Produced in partnership with Capture Festival, Richmond Public Art Program and City of Richmond.
In Musqueam sniw̓ (teachings), salmon are sacred and are considered to be relatives who sacrifice themselves so that we may survive. They are a symbol of abundance, prosperity, and wealth. They are our livelihood. We have the responsibility to respect all things, which includes protecting our salmon populations. A continued decline in their numbers would be devastating for our people. It is accepted among the Coast Salish Nations that the Musqueam were the sentinels of the stal̓əw̓ (Fraser River) and protectors of the great resources of the estuary.
Fishing season in Musqueam is a family affair. If you ask anyone in our community of their fondest childhood memories, connecting them to their family and ancestors, many will tell you fishing stories. For this artwork, I reached out to members of my community for images of fishing on the river. In many of these photos, you’ll find my grandfather, Robert Point. Our culture was very important to him, and he always shared his knowledge and teachings with all of his children and grandchildren.
The hən̓q̓əmin̓əm̓ name for Garry Point is q̓ʷeyaʔχʷ and the area had summer fishing camps and villages. My surname, Point, is connected to the colonial place names across Richmond and the Lower Mainland. As sentinels, Musqueam people were responsible for oversight of headlands, places now known by the names Point Roberts, Garry Point and Point Grey. We say that is why the Catholic priests gave them the surname “Point”. This history connects me not only to my ancestors, but also to this place.
As a community and First Nation, Musqueam has always practiced strong teachings. We have lived here and fished salmon from stal̓əw̓, the Fraser River since time immemorial. This knowledge continues to be passed on through families to our future generations. Many non-Indigenous residents of Richmond are unaware of our history here. It is important for everyone to know that this city sits on the traditional, ancestral, and unceded territories of the Musqueam people.
Photographs courtesy of: Jordan Point, Kande Point-Sparkes, Coreen and Laurence Paul, Mikey Point and ‘Miss Cyndi’
Diamond Point was selected for this station by a panel of Musqueam artists and project mentor, artist Krista Belle Stewart (Syilx Nation) from an open call for a Musqueam artist or collective.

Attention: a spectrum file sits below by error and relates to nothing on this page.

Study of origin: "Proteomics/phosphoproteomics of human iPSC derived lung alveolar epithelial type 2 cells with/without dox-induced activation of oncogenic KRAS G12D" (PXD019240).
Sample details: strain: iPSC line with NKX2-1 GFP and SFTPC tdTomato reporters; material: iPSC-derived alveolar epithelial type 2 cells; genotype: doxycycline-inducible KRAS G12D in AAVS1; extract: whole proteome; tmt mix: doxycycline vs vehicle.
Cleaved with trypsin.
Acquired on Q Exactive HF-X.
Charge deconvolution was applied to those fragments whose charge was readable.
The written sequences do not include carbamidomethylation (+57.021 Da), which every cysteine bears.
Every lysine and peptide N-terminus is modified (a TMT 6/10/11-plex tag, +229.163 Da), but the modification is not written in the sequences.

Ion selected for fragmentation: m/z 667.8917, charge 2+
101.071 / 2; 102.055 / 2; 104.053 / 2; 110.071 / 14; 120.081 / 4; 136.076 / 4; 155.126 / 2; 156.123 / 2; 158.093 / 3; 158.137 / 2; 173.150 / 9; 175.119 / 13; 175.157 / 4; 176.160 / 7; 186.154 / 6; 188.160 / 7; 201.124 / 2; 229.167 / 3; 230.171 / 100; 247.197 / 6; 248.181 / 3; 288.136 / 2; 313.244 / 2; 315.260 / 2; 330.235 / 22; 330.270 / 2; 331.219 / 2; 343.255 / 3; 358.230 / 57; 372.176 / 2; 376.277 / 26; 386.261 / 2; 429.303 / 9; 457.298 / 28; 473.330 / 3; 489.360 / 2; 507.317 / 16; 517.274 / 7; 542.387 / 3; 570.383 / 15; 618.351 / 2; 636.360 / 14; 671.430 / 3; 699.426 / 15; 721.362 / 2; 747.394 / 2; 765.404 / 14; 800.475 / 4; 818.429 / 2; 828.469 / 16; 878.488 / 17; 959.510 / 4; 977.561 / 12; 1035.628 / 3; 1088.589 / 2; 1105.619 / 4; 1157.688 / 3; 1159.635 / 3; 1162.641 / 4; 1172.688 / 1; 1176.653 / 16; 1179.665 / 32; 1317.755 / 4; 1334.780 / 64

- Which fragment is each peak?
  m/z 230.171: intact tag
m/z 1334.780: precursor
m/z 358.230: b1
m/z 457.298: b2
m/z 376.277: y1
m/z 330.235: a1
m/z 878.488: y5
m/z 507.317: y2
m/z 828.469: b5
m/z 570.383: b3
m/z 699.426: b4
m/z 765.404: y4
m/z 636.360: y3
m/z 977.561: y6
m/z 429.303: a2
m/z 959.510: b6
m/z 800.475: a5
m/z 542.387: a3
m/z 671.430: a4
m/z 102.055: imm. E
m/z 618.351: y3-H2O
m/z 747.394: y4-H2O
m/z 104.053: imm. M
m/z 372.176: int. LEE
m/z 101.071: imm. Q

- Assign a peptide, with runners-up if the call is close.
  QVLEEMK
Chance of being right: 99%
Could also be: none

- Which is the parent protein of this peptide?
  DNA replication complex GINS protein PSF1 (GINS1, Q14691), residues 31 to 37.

Diamond Point is a contemporary Coast Salish artist and a member of the Musqueam First Nation. Diamond currently resides in Ladner, however grew up and was raised on the Musqueam Indian Reserve since birth. She describes herself as a contemporary artist because she feels that her artwork belongs within the present, with her techniques and style constantly developing and changing through out her experiences. Being a young, contemporary artist, Diamond believes it is important to continue developing her artwork as present and current. In her work, Diamond incorporates traditional Coast Salish design elements as a way to represent the beautiful teachings and history her ancestors have passed down through generations since time immemorial. In 2014, Diamond had the privilege of showcasing her work in the Claiming Space: Voices of Urban Indigenous Youth exhibition through the Museum of Anthropology, Vancouver. More recently in 2018, Diamond created designs for the new Totem Park residences at the University of British Columbia (UBC) that have been named after traditional Musqueam village sites, c̓əsnaʔəm, həm̓ləsəm̓, and q̓ələχən. This coming May 2019, Diamond’s artwork will be used as the logo for the Humanities, Arts, Science, Technology Alliance and Collaboratory (HASTAC) conference being held at UBC, which sits on traditional, ancestral and unceded territory of the Musqueam people. Apart from being an artist, Diamond also has a passion towards a career in education. She currently studies at UBC and is in the NITEP Indigenous Teacher Education Program in the Faculty of Education. Upon graduation, Diamond hopes to work as a secondary Socials and Art teacher. Diamond feels incredibly fortunate to have had the opportunities to express her Indigenous identity and culture within many realms. As an emerging artist, she intends to create artwork that connects the old with the new but remain respectful to traditional Coast Salish design elements.